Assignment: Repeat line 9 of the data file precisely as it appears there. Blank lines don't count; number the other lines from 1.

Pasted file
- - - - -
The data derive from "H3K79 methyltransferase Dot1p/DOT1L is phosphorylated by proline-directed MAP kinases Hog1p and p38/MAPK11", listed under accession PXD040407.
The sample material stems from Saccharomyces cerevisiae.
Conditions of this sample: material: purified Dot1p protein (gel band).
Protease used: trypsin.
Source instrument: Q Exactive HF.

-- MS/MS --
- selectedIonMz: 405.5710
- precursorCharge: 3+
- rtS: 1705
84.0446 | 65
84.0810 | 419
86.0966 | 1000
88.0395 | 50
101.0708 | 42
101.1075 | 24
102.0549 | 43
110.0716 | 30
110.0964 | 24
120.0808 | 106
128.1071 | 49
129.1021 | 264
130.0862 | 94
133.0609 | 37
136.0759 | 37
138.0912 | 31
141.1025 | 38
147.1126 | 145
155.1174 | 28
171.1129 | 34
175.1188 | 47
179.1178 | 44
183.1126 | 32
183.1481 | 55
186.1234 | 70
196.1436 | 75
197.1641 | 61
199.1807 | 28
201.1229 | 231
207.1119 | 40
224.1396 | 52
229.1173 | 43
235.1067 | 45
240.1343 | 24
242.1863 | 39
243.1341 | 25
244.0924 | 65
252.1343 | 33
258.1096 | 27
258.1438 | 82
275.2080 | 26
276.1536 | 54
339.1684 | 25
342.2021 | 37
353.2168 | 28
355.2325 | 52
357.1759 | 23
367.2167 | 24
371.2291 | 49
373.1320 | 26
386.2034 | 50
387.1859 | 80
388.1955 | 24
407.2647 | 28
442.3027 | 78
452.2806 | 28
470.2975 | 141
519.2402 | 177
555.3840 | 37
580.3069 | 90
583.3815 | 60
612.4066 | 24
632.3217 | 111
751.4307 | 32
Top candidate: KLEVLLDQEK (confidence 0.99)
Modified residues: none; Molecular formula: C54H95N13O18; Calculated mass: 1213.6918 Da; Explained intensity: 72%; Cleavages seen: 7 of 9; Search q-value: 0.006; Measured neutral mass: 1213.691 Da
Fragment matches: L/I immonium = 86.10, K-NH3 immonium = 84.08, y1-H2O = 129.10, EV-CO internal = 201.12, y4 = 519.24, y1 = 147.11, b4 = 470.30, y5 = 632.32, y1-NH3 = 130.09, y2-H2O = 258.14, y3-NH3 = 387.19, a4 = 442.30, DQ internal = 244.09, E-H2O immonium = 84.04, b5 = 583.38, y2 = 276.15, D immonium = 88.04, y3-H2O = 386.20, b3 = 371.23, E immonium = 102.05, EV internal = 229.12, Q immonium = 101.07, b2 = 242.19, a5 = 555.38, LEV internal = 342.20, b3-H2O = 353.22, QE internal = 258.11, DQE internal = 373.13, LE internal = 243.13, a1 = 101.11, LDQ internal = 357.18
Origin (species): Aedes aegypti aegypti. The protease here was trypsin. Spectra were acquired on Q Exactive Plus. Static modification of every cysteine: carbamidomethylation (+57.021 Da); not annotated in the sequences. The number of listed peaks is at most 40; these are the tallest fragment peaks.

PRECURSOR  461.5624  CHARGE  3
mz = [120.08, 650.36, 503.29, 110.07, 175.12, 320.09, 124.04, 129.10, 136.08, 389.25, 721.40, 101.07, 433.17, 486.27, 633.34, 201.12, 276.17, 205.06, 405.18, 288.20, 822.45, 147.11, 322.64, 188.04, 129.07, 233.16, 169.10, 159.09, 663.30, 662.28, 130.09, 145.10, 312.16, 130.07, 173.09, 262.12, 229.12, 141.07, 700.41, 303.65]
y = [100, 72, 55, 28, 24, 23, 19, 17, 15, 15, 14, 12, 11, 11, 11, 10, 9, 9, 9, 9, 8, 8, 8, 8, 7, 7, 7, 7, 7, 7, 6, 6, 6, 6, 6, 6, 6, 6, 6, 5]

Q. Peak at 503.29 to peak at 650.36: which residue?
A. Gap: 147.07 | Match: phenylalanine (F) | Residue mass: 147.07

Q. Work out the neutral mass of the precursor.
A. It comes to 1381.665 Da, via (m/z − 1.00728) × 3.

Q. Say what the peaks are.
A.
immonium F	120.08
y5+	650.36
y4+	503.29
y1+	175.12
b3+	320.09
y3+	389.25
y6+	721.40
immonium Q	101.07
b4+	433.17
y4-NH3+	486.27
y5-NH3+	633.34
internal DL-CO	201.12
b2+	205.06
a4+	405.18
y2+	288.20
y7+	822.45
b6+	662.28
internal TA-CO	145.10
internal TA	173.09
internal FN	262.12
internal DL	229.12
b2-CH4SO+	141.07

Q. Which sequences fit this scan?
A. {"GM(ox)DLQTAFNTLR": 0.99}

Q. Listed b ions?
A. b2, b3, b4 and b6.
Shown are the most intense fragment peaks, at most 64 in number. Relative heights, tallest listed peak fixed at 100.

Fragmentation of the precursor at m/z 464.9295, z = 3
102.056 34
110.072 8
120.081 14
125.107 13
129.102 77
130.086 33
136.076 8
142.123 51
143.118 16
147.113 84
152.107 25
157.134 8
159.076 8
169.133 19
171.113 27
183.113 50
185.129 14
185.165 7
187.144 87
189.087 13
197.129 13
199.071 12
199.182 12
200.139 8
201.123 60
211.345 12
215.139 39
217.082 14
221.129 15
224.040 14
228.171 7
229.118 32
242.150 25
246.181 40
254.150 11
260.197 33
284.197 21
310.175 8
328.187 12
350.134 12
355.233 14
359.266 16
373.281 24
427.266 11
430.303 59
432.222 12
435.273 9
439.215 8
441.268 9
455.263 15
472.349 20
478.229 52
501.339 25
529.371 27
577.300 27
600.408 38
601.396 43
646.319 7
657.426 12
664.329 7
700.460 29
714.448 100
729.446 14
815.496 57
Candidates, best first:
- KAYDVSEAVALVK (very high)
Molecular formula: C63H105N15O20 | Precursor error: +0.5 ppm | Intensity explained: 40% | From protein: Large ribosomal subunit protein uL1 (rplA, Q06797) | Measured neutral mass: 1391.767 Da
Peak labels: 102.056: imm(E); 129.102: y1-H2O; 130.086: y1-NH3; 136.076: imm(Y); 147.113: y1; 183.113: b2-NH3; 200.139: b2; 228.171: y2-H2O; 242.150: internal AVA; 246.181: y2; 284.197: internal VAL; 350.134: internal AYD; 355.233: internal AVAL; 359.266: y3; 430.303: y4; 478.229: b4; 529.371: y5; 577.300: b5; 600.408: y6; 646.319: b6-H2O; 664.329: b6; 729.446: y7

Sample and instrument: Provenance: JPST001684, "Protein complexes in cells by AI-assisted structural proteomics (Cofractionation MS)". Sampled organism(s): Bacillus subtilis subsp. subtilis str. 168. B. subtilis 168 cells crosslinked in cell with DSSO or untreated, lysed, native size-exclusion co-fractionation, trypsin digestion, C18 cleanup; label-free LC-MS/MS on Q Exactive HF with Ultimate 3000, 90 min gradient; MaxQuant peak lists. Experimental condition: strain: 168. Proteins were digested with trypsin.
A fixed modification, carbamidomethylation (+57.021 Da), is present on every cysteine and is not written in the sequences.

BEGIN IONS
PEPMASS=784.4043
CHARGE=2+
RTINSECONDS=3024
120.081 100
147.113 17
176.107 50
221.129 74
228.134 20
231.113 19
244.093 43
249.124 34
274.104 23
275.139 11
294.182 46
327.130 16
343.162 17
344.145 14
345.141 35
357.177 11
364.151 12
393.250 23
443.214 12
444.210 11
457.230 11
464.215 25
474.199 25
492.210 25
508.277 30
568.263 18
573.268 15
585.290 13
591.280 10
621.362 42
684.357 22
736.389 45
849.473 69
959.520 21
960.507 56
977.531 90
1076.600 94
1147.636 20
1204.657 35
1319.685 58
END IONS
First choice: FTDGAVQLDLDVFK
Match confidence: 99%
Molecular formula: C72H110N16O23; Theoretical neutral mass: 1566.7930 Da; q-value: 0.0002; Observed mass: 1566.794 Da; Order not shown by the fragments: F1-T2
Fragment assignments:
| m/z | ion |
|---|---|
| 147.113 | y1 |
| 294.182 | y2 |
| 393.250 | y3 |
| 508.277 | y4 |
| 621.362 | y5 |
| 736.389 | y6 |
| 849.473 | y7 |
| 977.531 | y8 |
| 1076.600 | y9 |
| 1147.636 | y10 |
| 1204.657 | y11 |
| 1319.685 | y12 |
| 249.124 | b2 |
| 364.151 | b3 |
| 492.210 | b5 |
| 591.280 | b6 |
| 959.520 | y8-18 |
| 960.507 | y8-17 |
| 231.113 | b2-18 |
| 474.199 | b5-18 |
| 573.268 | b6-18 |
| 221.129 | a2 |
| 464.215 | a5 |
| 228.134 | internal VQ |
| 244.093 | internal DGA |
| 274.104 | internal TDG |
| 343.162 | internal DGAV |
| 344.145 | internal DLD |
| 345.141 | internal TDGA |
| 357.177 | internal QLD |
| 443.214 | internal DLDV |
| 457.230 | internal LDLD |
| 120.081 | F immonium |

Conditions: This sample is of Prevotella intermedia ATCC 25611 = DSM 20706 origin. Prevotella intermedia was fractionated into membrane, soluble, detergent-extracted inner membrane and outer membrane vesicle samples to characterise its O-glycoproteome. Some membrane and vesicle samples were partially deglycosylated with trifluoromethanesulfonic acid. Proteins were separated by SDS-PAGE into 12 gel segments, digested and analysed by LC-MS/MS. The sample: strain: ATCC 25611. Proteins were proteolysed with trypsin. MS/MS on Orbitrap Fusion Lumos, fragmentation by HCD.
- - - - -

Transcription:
- rtS: 1705